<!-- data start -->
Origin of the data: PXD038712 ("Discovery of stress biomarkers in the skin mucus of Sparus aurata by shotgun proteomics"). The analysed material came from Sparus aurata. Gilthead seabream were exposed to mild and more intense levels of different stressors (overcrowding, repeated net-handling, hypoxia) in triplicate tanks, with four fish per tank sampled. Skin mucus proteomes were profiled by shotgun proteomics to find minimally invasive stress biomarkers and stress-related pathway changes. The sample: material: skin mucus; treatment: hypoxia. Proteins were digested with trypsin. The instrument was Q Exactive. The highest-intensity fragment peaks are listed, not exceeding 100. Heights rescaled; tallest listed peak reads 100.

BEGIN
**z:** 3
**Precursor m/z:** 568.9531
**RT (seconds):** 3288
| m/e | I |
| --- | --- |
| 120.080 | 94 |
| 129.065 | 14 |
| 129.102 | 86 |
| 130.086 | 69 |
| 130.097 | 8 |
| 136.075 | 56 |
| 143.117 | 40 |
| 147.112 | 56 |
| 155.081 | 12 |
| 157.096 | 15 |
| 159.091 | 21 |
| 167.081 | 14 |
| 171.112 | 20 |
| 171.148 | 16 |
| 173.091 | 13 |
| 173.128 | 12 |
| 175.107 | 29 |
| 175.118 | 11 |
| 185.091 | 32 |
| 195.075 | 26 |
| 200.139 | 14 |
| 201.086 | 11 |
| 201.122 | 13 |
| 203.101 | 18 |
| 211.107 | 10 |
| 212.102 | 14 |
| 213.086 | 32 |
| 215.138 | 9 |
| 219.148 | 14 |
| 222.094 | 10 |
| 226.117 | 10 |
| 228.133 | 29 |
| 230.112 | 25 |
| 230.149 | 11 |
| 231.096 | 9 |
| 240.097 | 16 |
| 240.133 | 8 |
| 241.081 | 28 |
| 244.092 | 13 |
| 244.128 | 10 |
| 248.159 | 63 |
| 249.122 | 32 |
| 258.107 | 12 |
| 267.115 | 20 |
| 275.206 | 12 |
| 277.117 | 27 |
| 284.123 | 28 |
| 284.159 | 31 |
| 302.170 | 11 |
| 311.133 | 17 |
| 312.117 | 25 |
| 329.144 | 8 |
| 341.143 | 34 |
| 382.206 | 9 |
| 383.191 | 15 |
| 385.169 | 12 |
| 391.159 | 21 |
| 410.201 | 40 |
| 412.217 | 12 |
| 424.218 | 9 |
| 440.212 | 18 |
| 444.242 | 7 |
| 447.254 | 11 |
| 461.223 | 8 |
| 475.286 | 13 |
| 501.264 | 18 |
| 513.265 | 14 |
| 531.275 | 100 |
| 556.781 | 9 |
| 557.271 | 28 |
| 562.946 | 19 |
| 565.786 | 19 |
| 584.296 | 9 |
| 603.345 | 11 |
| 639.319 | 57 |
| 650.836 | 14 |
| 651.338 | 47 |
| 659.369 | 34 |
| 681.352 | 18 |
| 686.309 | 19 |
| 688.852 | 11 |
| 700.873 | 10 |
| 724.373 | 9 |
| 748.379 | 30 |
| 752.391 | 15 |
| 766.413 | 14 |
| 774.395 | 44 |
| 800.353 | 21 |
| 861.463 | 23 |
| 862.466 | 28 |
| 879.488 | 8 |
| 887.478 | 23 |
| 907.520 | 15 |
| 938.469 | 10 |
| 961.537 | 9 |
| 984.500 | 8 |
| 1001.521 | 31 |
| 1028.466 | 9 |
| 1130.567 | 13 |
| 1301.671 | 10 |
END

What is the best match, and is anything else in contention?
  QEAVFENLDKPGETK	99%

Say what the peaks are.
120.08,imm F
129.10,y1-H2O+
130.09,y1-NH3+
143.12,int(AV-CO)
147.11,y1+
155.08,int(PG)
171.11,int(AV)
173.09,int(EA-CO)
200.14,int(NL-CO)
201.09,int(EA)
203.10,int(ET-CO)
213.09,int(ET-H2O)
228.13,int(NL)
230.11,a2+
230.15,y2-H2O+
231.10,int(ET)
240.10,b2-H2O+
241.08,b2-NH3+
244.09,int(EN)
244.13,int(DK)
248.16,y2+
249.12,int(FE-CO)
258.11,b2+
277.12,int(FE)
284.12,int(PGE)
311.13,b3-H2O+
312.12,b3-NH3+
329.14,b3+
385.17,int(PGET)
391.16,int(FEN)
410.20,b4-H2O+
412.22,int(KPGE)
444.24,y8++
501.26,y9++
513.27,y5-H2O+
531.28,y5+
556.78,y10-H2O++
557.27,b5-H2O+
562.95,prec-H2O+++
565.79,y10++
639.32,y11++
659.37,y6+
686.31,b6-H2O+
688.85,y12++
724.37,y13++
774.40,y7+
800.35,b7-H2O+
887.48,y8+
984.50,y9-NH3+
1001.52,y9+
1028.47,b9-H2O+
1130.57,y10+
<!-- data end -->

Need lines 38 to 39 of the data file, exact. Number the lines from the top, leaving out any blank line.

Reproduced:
| 226.117 | 10 |
| 228.133 | 29 |